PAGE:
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News > Deaths & Obituaries > MacNICOL, Harry Malcolm

MacNICOL, Harry Malcolm

You are warmly welcomed to leave a message below, share your memories, and celebrate the life of Malcolm MacNicol who we sadly lost in 2020

Harry (Malcolm) MacNicol

Obituary written by Antony Bowring, Malcolm's son-in-law

Born on 15th December 1926, died on 31st October 2020.

Malcolm, as he was known by all, joined Tonbridge School in 1941. He boarded in Parkside House in the care of Reverend Page and started in Form II under the tutelage of Mr Bathurst. Malcolm soon joined the school choir, the Music Society and developed skills learning to play the chapel organ with Head of Music, Dr Alan Bunny. He also enjoyed the Debating Society and the Photographic Club. His prowess on the sport’s field is unclear. In his memoires, which give a fascinating insight into school life during the war years, he doesn’t give any evidence of being an enthusiastic sportsman himself but he was a proud supporter of the school’s rugby and cricket teams. In the early 40’s school life was greatly influenced by the war. Much physical activity was devoted to growing vegetables, helping local farmers and the residents of Tonbridge. Nights were frequently interrupted by air raids and meals were limited due to food rationing. Nevertheless Malcolm enjoyed his time at Tonbridge. His favourite studies were Art under Mr Hervey- Edwards, Chemistry and Carpentry with “Boosy” Hawkes.

All boys had to join the OTC and were issued with First World War khaki uniforms, army boots and long puttees. Thursdays were devoted to military drills and parades under physics teacher Major “Bucket” Dixon. Cadets learned rifle and machine gun cleaning, stripping and care as well as map reading, compass work, shooting, first aid and elementary tactics – all skills that served Malcolm well when he joined the army having graduated from school with respectable exam results in Maths, Mechanical drawing, English language, English literature, French, Chemistry and Physics.

Following training at Blenheim Camp near Bury St Edmunds, Malcolm spent the last throes of WW2 in Egypt. After the war he enjoyed many years of involvement with the Territorial Army while professionally he trained as a vintner. However, for most of his working life Malcolm enjoyed a life connected to the sea, as a yacht broker, delivery skipper and proprietor of a chandlery.

Malcolm was born in Hampshire and grew up in Kent within a very close and loving family with three siblings. In the late 1980’s Malcolm and his first wife Sheila (known to all as ‘Tommy’) packed up their home of 37 years in Sussex, closed their yacht brokerage and chandlery, and moved to Parham in Suffolk to be near their grandchildren.

Malcolm, being an especially gregarious man, was soon making friends around the parish. He started by volunteering to deliver the parish magazine which he did with great panache using the new GPS system (Sat Nav) to locate parishioners’ homes. Much to their surprise and delight he was able to inform them of their precise latitude and longitude.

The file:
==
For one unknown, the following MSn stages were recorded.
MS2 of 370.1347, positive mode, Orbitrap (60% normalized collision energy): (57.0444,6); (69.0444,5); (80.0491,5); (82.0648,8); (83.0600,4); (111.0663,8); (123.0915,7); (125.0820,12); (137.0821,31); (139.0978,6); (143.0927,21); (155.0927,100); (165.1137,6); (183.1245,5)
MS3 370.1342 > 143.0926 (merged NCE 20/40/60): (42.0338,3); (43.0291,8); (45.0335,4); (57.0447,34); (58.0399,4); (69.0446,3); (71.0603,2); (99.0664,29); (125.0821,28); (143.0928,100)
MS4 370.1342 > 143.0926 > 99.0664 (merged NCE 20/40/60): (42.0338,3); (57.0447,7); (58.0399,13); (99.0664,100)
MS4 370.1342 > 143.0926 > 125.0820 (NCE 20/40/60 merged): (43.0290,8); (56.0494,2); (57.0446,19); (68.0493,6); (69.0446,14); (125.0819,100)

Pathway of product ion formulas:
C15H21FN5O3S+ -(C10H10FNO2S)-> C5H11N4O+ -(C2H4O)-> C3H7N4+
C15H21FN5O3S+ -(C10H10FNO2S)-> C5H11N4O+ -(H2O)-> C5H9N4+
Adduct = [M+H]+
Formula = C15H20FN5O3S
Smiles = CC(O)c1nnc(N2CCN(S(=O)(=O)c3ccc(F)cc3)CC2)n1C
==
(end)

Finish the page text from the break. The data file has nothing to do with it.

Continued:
He also volunteered to play the organ in Parham church, something he would do, he said, for just a couple of years. He finally retired from this 25 years later when he reached 90, but he continued to help out whenever he could.

He loved parties and community gatherings - apart from annual church and village fetes there were parties to honour diverse events from Lord Nelson’s bicentenary to solar eclipses. There were also garden parties, and even parties to celebrate the apple harvest. In his irrepressible way, Malcolm used any reason he could think of to get together with neighbours, friends and family, always playing the jovial host with great bonhomie.

Sadly Tommy died after only 3 years of living in Suffolk. Sometime later Malcolm met Daphne and they went on to enjoy 25yrs together.

They sang in the choir, they sailed, they travelled the world and they gardened. Planting trees was high on his list of priorities. Many of the now quite substantial trees around the village of Parham were planted by Malcolm and Daphne, including a Millennial Oak and accompanying seat on the village green.

Every year, in September, he took part in the Suffolk Historic Churches bike ride. He must have entered this event at least 20 times, most recently when he was nearly 90 and very wobbly. To this day he holds the county record for cycling to the most number of churches in any single year (60 miles-50 churches). It was an expensive business if he persuaded you to sponsor him for each church he visited.

He was a talented carpenter and mechanic; he spent so many hours in his beloved barns that one grandchild actually thought he lived in them. One of his long term projects was finished three years ago - he had built a gypsy caravan to 2/3rd scale. It was the perfect size for Malcolm and Daphne and for anyone with a similar stature especially grandchildren.

He took a keen interest in the history of the region and was once a volunteer guide at nearby Framlingham Castle where he enthralled children with stories of battles and chivalry (most of which he dreamt up to arouse their interest). For the last five years he was a recorder for Suffolk Local History Council.

Over the last few years he suffered increasingly from bad circulation. In October he went to hospital and after a couple of operations sadly he slipped away peacefully early in the morning of Saturday 31st October.

Malcolm made many friends during his time at Tonbridge School with whom he remained in touch throughout his long and active life.

(PS 41-44)

 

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